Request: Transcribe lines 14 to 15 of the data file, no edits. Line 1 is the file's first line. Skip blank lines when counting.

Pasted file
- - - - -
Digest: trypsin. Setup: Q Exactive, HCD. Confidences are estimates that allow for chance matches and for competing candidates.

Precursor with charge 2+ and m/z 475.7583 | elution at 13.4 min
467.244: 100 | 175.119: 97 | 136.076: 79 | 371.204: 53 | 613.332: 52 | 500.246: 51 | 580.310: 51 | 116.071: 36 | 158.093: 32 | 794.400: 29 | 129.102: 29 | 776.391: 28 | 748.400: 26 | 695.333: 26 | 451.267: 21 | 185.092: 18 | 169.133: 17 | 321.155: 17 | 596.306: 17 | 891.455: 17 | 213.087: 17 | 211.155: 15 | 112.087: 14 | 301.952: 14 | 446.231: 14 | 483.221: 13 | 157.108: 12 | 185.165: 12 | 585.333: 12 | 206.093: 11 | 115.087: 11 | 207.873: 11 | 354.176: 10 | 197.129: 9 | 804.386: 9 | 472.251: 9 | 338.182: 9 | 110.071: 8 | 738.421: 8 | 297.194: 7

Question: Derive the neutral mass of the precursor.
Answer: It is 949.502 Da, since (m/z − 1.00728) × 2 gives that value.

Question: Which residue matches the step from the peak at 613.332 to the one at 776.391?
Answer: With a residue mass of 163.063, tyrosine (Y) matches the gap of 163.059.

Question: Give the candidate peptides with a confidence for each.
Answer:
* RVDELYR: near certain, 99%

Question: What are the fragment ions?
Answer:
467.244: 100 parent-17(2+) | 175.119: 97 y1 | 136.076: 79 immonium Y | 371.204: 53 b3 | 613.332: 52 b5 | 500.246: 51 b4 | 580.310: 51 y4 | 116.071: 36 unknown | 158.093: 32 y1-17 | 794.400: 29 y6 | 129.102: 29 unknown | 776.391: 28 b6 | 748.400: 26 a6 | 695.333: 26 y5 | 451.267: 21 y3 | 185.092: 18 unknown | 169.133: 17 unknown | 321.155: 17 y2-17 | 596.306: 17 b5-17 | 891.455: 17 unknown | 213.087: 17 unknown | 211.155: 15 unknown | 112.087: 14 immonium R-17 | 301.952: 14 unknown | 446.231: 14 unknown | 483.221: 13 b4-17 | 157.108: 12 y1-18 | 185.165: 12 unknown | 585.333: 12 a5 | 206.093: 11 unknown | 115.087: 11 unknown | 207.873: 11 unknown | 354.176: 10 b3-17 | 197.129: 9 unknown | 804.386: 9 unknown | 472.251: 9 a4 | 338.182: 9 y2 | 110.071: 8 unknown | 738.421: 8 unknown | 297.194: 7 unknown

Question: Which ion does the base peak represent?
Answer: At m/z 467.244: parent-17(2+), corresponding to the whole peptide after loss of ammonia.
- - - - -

Question: Which ion does the base peak represent?
Answer: At m/z 467.244: parent-17(2+), corresponding to the whole peptide after loss of ammonia.